The initial proposal for Dodd-Frank addressed most of those concerns. As drafted, it would have created a system for shutting down failing megafirms, required swaps to be traded and cleared on regulated exchanges, and restored the spirit of Glass-Steagall through the so-called Volcker Rule, which would have prevented federally insured banks from engaging in dangerous speculation. It envisioned a powerful new Consumer Financial Protection Bureau to represent the interests of consumers against Wall Street, a bureau headed not by some banker stooge but by an actual consumer advocate and financial expert like Elizabeth Warren, the Harvard professor who came up with the idea. And it would have cleaned up the mortgage markets by ending predatory home-lending and forcing everyone in the market, from homeowners to banks to investors buying mortgage securities, to post real cash and keep "skin in the game" when buying or selling a mortgage.
Then, behind the closed doors of Congress, Wall Street lobbyists and their allies got to work. Though many of the new regulatory concepts survived in the final bill, most of them wound up whittled down to such an extreme degree that they were barely recognizable in the end. Over the course of a ferocious year of negotiations in the House and the Senate, the rules on swaps were riddled with loopholes: One initially promising rule preventing federally insured banks from trading in risky derivatives ultimately ended up exempting a huge chunk of the swaps market from the new law. The Volcker Rule banning proprietary gambling survived, but not before getting its brains beaten out in last-minute conference negotiations; Wall Street first won broad exemptions for mutual funds, insurers and trusts, and then, with the aid of both Treasury Secretary Tim Geithner and Sen. Chuck Schumer of New York, managed to secure a lunatic and arbitrary numerical exemption that allows banks to gamble up to three percent of their "Tier 1" capital, a number that for big banks stretches to the billions.
Then there was the Consumer Financial Protection Bureau, which went from being a powerful, independent agency run by Elizabeth Warren to a smaller bureau within the Federal Reserve System run by - well, anyone but Elizabeth Warren. With Geithner and Republicans in Congress blocking her once-inevitable appointment, we no longer had Warren playing watchdog to Federal Reserve chief Ben Bernanke - instead we had new CFPB head Richard Cordray, a former Ohio attorney general who enjoys far less of a popular mandate than Warren, forced to operate within the bureaucracy of Bernanke's Fed.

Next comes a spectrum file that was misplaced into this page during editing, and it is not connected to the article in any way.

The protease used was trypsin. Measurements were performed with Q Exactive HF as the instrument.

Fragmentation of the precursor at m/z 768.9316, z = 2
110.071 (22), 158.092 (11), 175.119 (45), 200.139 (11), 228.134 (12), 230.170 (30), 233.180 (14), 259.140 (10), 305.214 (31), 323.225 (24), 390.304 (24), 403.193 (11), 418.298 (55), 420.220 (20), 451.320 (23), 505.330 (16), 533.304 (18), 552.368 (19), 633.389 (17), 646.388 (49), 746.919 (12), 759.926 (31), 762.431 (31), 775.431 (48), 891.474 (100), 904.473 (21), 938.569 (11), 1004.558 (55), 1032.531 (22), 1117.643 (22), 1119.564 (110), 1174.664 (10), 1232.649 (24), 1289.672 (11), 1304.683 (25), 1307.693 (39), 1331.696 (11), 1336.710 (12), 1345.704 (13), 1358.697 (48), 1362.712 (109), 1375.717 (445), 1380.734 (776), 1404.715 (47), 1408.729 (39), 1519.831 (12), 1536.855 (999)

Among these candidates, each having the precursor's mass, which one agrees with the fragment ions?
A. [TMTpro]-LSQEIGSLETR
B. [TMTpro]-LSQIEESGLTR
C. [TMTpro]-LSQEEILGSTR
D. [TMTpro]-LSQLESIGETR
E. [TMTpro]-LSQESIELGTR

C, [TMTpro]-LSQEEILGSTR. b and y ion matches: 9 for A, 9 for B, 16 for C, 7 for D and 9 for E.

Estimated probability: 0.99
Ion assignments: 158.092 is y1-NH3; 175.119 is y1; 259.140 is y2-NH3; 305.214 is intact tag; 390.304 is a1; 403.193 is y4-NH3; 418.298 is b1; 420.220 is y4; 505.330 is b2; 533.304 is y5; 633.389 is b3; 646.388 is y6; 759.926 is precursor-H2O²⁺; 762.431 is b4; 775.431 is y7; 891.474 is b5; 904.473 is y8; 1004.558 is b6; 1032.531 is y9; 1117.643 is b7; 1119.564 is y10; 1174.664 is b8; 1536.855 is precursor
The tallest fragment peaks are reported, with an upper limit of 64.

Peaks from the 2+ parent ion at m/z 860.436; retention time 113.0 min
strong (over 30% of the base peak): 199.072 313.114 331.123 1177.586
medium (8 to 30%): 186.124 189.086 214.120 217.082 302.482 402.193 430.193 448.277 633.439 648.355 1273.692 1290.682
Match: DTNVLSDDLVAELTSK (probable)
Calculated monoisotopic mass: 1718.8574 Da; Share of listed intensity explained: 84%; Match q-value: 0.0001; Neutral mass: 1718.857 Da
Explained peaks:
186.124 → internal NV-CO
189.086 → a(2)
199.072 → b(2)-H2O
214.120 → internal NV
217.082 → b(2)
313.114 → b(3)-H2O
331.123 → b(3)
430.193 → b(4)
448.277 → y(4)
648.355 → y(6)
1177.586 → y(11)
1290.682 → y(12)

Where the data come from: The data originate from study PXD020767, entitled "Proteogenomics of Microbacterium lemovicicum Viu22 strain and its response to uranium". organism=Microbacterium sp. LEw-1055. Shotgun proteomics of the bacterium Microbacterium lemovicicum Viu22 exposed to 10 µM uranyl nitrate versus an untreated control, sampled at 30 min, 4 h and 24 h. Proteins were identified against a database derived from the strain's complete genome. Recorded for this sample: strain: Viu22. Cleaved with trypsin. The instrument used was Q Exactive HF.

But the best example of how the watering-down process helped make Dodd-Frank ripe for a later killing was the question of Too Big to Fail. Obama, Geithner and the Democratic leadership in Congress never seriously entertained enacting the most obvious and necessary reform at all – breaking up the so-called "systemically important financial institutions" (the congressional term for "banks so huge we'll have to bail them out if they collapse"). Rather than simply stopping these firms from getting so big that they'd blow up the universe in a collapse, the Democrats opted for a half-clever semantic trick, claiming they had solved the future bailout question with Title II of the Dodd-Frank Act, known as the "Orderly Liquidation Authority" or "OLA" section of the bill.
In a nod to FDR, Title II would have forced major financial companies to pay $19 billion into an FDIC-style fund that would cover the cost of any future bailouts. But then the balance of power in the Senate was upset by the election of Republican Scott Brown to Ted Kennedy's seat in Massachusetts. As the clock wound down toward the bill's passage, Brown insisted on a change: Instead of making ginormous companies pay $19 billion in advance, the FDIC would first use taxpayer money to pay for any bailouts, and then spend years trying to recover that money from Wall Street by means of an assessment process so convoluted that you could grow a four-foot beard in the time it would take to understand it. Republicans managed to wrangle support, in conference, for the "bailout now, pay later" idea, and it made its way into the final bill.